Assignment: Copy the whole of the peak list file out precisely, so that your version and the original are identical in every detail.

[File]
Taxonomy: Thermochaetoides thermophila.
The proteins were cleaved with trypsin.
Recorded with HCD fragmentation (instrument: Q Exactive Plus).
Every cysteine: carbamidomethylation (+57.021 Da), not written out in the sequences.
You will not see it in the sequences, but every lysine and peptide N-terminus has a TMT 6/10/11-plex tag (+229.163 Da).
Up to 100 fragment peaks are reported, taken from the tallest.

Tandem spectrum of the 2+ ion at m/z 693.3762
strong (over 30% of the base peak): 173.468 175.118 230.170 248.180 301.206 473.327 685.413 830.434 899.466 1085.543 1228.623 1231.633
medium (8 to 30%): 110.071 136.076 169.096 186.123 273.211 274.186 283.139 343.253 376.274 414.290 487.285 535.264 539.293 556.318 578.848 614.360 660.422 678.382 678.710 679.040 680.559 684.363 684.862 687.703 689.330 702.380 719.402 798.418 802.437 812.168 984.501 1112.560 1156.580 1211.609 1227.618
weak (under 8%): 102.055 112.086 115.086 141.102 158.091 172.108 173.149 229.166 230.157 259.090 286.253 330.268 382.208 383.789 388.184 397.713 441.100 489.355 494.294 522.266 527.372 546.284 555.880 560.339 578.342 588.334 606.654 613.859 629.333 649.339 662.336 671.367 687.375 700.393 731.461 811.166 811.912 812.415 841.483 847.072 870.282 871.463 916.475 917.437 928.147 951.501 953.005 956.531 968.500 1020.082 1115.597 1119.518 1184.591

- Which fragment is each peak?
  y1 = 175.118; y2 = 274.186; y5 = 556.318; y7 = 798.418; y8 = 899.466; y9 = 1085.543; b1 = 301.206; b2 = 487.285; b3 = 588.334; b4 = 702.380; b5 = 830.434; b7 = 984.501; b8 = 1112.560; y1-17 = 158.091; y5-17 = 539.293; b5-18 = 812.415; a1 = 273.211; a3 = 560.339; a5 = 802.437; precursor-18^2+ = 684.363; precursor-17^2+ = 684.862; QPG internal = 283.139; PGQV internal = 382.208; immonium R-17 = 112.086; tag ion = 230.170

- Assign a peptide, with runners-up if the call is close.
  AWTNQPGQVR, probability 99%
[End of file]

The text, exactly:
Taxonomy: Thermochaetoides thermophila.
The proteins were cleaved with trypsin.
Recorded with HCD fragmentation (instrument: Q Exactive Plus).
Every cysteine: carbamidomethylation (+57.021 Da), not written out in the sequences.
You will not see it in the sequences, but every lysine and peptide N-terminus has a TMT 6/10/11-plex tag (+229.163 Da).
Up to 100 fragment peaks are reported, taken from the tallest.

Tandem spectrum of the 2+ ion at m/z 693.3762
strong (over 30% of the base peak): 173.468 175.118 230.170 248.180 301.206 473.327 685.413 830.434 899.466 1085.543 1228.623 1231.633
medium (8 to 30%): 110.071 136.076 169.096 186.123 273.211 274.186 283.139 343.253 376.274 414.290 487.285 535.264 539.293 556.318 578.848 614.360 660.422 678.382 678.710 679.040 680.559 684.363 684.862 687.703 689.330 702.380 719.402 798.418 802.437 812.168 984.501 1112.560 1156.580 1211.609 1227.618
weak (under 8%): 102.055 112.086 115.086 141.102 158.091 172.108 173.149 229.166 230.157 259.090 286.253 330.268 382.208 383.789 388.184 397.713 441.100 489.355 494.294 522.266 527.372 546.284 555.880 560.339 578.342 588.334 606.654 613.859 629.333 649.339 662.336 671.367 687.375 700.393 731.461 811.166 811.912 812.415 841.483 847.072 870.282 871.463 916.475 917.437 928.147 951.501 953.005 956.531 968.500 1020.082 1115.597 1119.518 1184.591

- Which fragment is each peak?
  y1 = 175.118; y2 = 274.186; y5 = 556.318; y7 = 798.418; y8 = 899.466; y9 = 1085.543; b1 = 301.206; b2 = 487.285; b3 = 588.334; b4 = 702.380; b5 = 830.434; b7 = 984.501; b8 = 1112.560; y1-17 = 158.091; y5-17 = 539.293; b5-18 = 812.415; a1 = 273.211; a3 = 560.339; a5 = 802.437; precursor-18^2+ = 684.363; precursor-17^2+ = 684.862; QPG internal = 283.139; PGQV internal = 382.208; immonium R-17 = 112.086; tag ion = 230.170

- Assign a peptide, with runners-up if the call is close.
  AWTNQPGQVR, probability 99%